Alright... I think I'll sign off here. Can't write much more without overextending myself and violating blogging drishti (I guess the same rules apply to Ashtanga blogging as to practice :-)). As always, if you have anything to say, I'll love to hear from you.          


  1. Hey Nobel! I JUST watched David FB friend:):) I absolutely adore him and what he has to say and how he makes it applicable to our practice.....wanna go to his in depth intensive in late April to early May it's at his studio in Philly, it's 8 days......ah can u imagine?:) it's (cough) $1400 just for the week not counting travel, lodgings and of If ya go by Claudia, it's about $2500 for everything for 1 month in friggin Mysore:) Pretty steep, but I'm feelin...the guy's worth it:) he is certainly a treasure to the Ashtanga community. Hope your knee is doing what it likes:) Be well Nobel:)

    1. Wow, this is a tough call... As you say, David is a great treasure to the Ashtanga community, which makes shelling out the money to go to his intensive totally worth it. But I imagine that all the money I will be spending in Philly after airfare, lodging and food, will probably be somewhere around $2500, which is enough to be in Mysore for a month!

      Then again, the semester here doesn't end till early May, so it's going to be really hard to take time off to go to Philly for a week anyway. So in a sense, the matter's already being decided for me: Mysore or bust!

    2. Totally get it:) We actually leave for the UK(family events) on May 11th, I think the intensive ends like May 3rd, a little close. Check his website cos he does do a bit of traveling around the country.....yeah, I'm with you, I think:) Mysore or's hoping it's not bust:)

    3. I'll go check out David's website soon. Maybe I can make one of his other workshops stateside. And yes, I do also hope it's Mysore and not bust :-)

  2. David's a real character, he spent a weekend at our shala last year and I really enjoyed learning from him. He's full of enthusiasm and wild, crazy energy which could either be received (heh) as fun or weird. Also that guy can sing, I hear he was part of a band in WA way before his yoga days.

    1. "which could either be received (heh) as fun or weird"

      I choose fun :-)

      Hmm... does he sing during the workshop?

    2. We had a kirtan session on the last evening of the workshop so I imagine there'd be at least one such session or two at his workshops.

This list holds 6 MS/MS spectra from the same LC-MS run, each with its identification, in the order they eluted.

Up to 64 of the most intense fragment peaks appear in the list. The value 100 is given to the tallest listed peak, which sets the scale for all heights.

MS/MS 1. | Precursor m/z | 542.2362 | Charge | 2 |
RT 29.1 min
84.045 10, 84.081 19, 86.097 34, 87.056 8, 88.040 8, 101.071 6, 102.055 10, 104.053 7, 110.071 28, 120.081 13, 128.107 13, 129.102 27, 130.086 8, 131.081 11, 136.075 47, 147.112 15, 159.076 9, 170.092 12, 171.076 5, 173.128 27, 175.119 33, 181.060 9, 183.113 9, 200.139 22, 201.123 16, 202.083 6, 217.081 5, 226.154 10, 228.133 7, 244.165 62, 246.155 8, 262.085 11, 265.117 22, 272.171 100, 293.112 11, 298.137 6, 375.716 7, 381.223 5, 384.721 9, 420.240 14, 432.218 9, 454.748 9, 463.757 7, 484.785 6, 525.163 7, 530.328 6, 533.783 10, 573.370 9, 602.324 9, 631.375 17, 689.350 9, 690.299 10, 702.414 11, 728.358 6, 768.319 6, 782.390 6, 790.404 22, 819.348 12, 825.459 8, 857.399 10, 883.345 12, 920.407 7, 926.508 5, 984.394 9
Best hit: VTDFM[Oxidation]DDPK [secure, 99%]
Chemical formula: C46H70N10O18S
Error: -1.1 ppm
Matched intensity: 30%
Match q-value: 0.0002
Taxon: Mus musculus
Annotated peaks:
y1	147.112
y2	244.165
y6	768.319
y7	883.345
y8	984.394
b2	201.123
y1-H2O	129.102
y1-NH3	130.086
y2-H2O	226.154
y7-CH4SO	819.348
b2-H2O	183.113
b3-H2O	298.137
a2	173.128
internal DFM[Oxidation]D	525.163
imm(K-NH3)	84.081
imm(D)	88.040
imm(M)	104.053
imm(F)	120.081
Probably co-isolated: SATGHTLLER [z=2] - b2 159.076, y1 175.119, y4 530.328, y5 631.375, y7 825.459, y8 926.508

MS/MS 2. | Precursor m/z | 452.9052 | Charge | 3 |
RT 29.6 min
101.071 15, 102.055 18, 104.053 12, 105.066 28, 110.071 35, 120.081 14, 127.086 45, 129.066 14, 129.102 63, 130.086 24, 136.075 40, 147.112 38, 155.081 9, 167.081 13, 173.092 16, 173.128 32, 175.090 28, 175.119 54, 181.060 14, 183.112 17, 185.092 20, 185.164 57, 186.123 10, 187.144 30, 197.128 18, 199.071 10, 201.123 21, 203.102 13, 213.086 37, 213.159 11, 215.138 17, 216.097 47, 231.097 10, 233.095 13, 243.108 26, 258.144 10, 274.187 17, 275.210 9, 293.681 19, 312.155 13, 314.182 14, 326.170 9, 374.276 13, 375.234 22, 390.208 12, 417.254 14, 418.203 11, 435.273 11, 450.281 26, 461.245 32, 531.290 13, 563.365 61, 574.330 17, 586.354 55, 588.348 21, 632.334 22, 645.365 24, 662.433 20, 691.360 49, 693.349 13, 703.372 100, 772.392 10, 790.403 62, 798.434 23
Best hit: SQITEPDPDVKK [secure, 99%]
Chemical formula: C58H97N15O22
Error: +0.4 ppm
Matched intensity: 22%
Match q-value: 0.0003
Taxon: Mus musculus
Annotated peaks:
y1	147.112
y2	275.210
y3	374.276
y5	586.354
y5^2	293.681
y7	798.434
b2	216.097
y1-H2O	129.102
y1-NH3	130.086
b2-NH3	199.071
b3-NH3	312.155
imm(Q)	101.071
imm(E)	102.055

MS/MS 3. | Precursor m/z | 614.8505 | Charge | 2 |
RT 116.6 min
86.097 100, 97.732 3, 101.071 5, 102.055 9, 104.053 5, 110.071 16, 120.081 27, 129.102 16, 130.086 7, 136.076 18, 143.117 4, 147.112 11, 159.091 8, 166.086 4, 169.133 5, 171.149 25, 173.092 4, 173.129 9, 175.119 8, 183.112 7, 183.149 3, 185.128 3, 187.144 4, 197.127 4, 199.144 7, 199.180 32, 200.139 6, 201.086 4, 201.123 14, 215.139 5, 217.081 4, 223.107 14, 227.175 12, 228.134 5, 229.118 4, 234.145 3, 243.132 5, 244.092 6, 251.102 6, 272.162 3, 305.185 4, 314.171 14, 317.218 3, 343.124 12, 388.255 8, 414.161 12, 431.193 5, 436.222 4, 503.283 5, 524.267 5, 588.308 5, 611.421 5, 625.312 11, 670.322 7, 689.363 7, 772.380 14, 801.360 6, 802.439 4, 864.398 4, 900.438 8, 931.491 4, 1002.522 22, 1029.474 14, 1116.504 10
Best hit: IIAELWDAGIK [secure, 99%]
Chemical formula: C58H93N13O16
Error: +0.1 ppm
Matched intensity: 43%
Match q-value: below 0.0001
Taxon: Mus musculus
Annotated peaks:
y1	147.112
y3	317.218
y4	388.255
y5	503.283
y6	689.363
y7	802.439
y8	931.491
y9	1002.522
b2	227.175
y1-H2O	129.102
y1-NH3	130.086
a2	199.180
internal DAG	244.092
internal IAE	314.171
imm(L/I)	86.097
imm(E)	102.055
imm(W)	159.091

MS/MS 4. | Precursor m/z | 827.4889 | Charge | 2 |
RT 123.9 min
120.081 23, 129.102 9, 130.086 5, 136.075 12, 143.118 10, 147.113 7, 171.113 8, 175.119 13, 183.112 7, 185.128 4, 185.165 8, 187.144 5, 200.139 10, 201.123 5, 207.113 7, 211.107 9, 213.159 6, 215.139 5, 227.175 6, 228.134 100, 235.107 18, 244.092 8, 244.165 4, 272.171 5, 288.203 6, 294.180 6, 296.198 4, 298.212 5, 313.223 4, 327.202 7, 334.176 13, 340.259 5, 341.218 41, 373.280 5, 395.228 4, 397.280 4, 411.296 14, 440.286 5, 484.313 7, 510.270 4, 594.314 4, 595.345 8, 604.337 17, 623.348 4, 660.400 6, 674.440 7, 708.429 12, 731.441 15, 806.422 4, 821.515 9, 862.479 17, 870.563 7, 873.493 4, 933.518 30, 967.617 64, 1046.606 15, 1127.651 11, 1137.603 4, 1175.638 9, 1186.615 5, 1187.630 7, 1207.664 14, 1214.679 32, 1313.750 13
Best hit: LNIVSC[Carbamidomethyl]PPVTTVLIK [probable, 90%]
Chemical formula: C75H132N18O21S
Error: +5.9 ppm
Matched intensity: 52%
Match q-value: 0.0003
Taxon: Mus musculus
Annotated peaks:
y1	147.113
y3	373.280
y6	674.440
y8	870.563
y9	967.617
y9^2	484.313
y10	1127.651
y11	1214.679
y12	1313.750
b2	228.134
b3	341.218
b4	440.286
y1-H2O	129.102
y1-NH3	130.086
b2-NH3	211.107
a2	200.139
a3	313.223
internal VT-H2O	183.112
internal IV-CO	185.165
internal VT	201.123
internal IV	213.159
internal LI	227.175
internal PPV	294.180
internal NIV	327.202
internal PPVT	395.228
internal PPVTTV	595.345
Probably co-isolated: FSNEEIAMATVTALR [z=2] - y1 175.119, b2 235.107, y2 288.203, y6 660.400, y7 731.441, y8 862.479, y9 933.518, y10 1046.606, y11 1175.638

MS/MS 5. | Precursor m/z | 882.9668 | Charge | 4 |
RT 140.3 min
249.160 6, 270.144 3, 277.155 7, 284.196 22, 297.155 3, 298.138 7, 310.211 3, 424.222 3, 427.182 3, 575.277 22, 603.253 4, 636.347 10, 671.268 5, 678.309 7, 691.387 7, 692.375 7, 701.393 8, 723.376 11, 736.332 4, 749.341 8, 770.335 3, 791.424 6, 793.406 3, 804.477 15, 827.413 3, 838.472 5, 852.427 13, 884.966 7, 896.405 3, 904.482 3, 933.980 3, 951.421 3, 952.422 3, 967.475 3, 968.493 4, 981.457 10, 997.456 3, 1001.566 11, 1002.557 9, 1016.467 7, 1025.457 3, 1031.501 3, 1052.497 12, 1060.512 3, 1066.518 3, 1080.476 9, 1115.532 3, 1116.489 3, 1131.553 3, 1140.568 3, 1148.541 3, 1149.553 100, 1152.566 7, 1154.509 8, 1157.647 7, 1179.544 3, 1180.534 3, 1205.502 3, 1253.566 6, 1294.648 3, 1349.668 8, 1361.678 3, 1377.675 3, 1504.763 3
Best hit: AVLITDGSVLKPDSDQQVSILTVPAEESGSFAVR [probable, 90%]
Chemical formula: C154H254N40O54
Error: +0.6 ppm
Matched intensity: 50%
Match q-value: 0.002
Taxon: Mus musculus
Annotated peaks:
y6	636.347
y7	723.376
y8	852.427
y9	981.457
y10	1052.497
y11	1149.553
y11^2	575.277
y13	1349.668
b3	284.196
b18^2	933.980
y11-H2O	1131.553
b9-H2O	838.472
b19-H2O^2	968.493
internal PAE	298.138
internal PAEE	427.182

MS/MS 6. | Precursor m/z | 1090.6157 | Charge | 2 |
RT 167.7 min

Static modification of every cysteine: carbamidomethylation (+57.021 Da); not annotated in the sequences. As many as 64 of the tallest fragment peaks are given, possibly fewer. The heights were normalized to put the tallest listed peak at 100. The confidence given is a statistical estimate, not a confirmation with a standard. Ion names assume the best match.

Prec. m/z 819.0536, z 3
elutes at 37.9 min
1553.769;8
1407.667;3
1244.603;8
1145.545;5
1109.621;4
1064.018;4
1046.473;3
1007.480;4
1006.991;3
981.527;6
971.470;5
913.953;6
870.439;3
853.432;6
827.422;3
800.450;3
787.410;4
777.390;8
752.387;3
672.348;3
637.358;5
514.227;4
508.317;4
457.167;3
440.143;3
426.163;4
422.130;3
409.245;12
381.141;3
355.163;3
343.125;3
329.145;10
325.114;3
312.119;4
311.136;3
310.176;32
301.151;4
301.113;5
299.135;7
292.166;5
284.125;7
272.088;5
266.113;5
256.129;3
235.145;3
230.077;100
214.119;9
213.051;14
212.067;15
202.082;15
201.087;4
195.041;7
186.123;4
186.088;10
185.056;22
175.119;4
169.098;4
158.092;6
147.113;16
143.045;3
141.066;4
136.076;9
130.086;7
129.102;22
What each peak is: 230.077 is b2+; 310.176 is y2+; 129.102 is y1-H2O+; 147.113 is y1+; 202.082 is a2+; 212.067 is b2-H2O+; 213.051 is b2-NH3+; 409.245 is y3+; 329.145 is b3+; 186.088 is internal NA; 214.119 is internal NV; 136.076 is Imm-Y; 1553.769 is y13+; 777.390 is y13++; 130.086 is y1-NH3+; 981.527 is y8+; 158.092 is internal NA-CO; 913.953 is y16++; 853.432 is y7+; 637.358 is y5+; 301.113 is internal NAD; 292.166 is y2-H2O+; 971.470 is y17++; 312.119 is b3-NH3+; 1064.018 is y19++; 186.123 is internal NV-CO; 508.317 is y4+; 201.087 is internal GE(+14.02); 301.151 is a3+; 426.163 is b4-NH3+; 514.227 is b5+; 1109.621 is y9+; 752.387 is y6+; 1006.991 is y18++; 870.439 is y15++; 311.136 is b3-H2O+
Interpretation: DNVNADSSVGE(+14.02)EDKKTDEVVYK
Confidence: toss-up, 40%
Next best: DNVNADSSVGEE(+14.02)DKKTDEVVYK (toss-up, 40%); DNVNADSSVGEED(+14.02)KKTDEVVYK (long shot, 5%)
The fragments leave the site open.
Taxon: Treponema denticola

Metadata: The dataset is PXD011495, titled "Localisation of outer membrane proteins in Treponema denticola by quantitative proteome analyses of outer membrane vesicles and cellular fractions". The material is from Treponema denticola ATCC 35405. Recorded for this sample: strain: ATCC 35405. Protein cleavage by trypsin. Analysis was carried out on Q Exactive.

3. There's a longer blog post in me about all of this, but for the moment, a few thoughts.

    1. The cost of the plane flight, and further- insideowl mentioned the Karmic cost of jet fuel.
    2. I'm sure Sharath is a great teacher, but so is David Garrigues. I've never studied with Sharath other than to practice along one of the broadcasted classes from NYC last Spring. But David is amazing and, perhaps, better able to convey the essence of the power and beauty of this practice in English.
    3. There are truly great teachers here in America. I'm not sure I buy into the necessity of going to India for certification. David Swenson, Kino MacGregor, David Garrigues, and a whole lot of others who love and teach this practice are a lot more accessible. Some certified, and some not. I think of Mysore as the Harvard or Yale or McGill of Ashtanga yoga. Nice if you can get there, but a lot of us get great training at less prestigious schools. Beryl Bender Birch is another.
    4. Finally, you might get a lot more personalized attention at David Garrigues' intensive. I read that there were 400 people studying in Mysore right now. I once took a weekend intensive at Kripalu with Shiva Rea. There were probably 150-200 yogis in a huge room. When there's that many people, you don't get a lot of one on one attention from the lead teacher, you spend more time with the assistants.
    5. All that said, I'd love to go to Mysore myself- just to experience it all. But with little kids and a full life, I don't see it happening for about 10 years.

    1. Hello Deborah,
      thank you for bringing up so many good points here. You should definitely write a more detailed blog post on this. I think it will benefit and inspire many people.

      Yes, I agree with you that David is quite probably linguistically and culturally closer to me than Sharath (which is kind of ironic, since I'm Asian...). Which has obvious advantages when it comes to teaching and learning the practice. And yes, I think it is also true that one will probably get a lot more attention from David than from Sharath, due to the smaller teacher-to-student ratio.

      But sometimes, I also can't help feeling that there are advantages to learning from somebody who is not like you (for lack of a better way to put this); you are forced to make a bigger effort, focus on the non-verbal aspects of the instruction (which may be the important part, since yoga is 99% practice).

      And then there is the Mysore Magic factor, which is hard to deny.